Terminally differentiated post-mitotic cells are generally considered irreversibly developmentally locked, i.e. incapable of being reprogrammed in vivo into entirely different cell types. We found that brief expression of a single transcription factor, the ELT-7 GATA factor, can convert the identity of fully differentiated, highly specialized non-endodermal cells of the pharynx into fully differentiated intestinal cells in intact larvae and adult Caenorhabditis elegans. Stable expression of intestine-specific molecular markers parallels loss of markers for the original differentiated pharynx state; hence, there is no apparent requirement for a dedifferentiated intermediate during the transdifferentiation process. Based on high-resolution morphological characteristics, the transdifferentiated cells become remodeled to resemble typical intestinal cells at the level of both the cell surface and internal organelles. Thus, post-mitotic cells, though terminally differentiated, remain plastic to transdifferentiation across germ layer lineage boundaries and can be remodeled to adopt the characteristics of a new cell identity without removal of inhibitory factors. Our findings establish a simple model to investigate how cell context influences forced transdifferentiation of mature cells.
Cell fate is progressively restricted during development such that most cells ultimately become post-mitotic, highly specialized and terminally differentiated, with a fixed morphology and pattern of gene expression. Early embryonic cells in C. elegans are capable of being reprogrammed into cell types of all three germ layers by appropriate transcription factors, but lose this ability during mid-embryogenesis, as they commit to particular pathways of differentiation (Horner et al., 1998; Zhu et al., 1998; Gilleard and McGhee, 2001; Quintin et al., 2001; Fukushige and Krause, 2005). Eliminating polycomb complex (Yuzyuk et al., 2009) or Notch signaling (Djabrayan et al., 2012) components extends the period for multipotency during embryogenesis; however, post-mitotic somatic cells in late embryos, larvae or adults cannot be reprogrammed by the transcription factors reported to date (Horner et al., 1998; Zhu et al., 1998; Gilleard and McGhee, 2001; Quintin et al., 2001; Fukushige and Krause, 2005). Developing and proliferating germline cells can prematurely adopt somatic cell fates upon removal of translational regulators (Ciosk et al., 2006) or inhibitory chromatin remodeling factors (Tursun et al., 2011; Patel et al., 2012). However, germline cells are uncommitted pluripotent cells that are poised to differentiate shortly after gametogenesis, whereas most somatic cells become terminally differentiated.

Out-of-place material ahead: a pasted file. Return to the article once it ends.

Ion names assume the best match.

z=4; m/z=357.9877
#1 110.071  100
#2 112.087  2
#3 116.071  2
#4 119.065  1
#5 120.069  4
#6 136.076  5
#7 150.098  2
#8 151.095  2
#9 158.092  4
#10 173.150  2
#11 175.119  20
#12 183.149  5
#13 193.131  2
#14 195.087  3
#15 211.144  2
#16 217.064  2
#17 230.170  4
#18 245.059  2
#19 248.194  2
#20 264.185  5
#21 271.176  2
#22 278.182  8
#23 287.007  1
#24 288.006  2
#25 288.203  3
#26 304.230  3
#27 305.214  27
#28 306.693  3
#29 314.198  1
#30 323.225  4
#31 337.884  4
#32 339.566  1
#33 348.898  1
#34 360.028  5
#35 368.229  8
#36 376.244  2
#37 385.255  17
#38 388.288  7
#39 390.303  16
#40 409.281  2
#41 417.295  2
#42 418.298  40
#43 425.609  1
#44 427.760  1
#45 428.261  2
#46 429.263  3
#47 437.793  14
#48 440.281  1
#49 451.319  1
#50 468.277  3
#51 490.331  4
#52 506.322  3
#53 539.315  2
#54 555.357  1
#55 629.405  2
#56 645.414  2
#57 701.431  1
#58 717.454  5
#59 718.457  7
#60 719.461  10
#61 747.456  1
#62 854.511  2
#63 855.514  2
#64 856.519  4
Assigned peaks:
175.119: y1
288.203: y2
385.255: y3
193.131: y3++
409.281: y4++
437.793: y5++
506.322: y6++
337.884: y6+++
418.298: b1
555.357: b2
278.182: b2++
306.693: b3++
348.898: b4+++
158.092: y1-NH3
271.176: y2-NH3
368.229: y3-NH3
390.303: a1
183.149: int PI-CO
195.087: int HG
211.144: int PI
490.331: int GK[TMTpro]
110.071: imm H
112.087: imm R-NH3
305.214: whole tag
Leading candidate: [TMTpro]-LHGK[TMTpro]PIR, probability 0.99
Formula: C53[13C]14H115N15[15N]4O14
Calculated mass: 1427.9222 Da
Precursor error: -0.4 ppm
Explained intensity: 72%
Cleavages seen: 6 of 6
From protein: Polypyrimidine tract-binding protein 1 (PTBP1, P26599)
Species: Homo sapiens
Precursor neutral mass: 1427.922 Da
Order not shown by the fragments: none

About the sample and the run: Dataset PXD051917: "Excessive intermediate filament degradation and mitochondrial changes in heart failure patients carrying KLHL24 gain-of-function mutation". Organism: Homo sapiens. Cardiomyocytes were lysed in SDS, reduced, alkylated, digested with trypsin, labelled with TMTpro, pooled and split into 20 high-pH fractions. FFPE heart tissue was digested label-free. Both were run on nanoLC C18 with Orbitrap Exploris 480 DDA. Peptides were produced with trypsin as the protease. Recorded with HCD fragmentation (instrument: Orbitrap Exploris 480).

We report here that a transcription factor that regulates terminal intestine differentiation violates the embryonic multipotency to commitment transition (MCT) and can reprogram and remodel differentiated cells in C. elegans larvae and adults into intestine-like cells without removal of inhibitory factors. We found that a brief pulse of the ELT-7 GATA transcription factor activates intestine-specific gene expression in diverse non-intestinal cells. Post-mitotic pharyngeal cells maintain intestine gene expression, lose pharynx gene expression, and become remodeled to resemble intestinal cells at the fine ultrastuctural level. Our results suggests that post-mitotic, terminally differentiated cells can be reprogrammed and remodeled without prior removal of the initial cell identity and demonstrate that susceptibility to in vivo reprogramming is influenced by transcription factor identity and cellular context.
RESULTS AND DISCUSSION
ELT-7 activates and maintains intestine-specific gene expression in differentiated pharyngeal cells at all stages of development
Although early embryonic cells in C. elegans are multipotent, cells become refractory to reprogramming later in embryogenesis, following the MCT (Horner et al., 1998; Zhu et al., 1998; Gilleard and McGhee, 2001; Quintin et al., 2001; Fukushige and Krause, 2005). In contrast to other regulators of cell fate specification that have been reported, we found that ELT-7, a GATA transcription factor that regulates terminal intestinal differentiation (Maduro and Rothman, 2002; Sommermann et al., 2010), activates an intestinal marker (elt-2::lacZ::GFP) in non-intestinal cells when briefly ectopically expressed via a heat-shock promoter at any embryonic, larval, or adult stage (Fig. 1A-C; supplementary material Fig. S1). We also detected IFB-2, an intermediate filament protein that is a component of the terminal web of the fully differentiated intestine (Bossinger et al., 2004), outside of the intestine in such animals (Fig. 1D; supplementary material Fig. S2). By contrast, the END-1 GATA transcription factor, which specifies the endoderm progenitor (Zhu et al., 1997), does not activate widespread intestinal gene expression after the MCT (Fig. 1; supplementary material Fig. S2). Thus, ELT-7 may violate the well-documented restriction to developmental reprogramming that occurs during embryogenesis.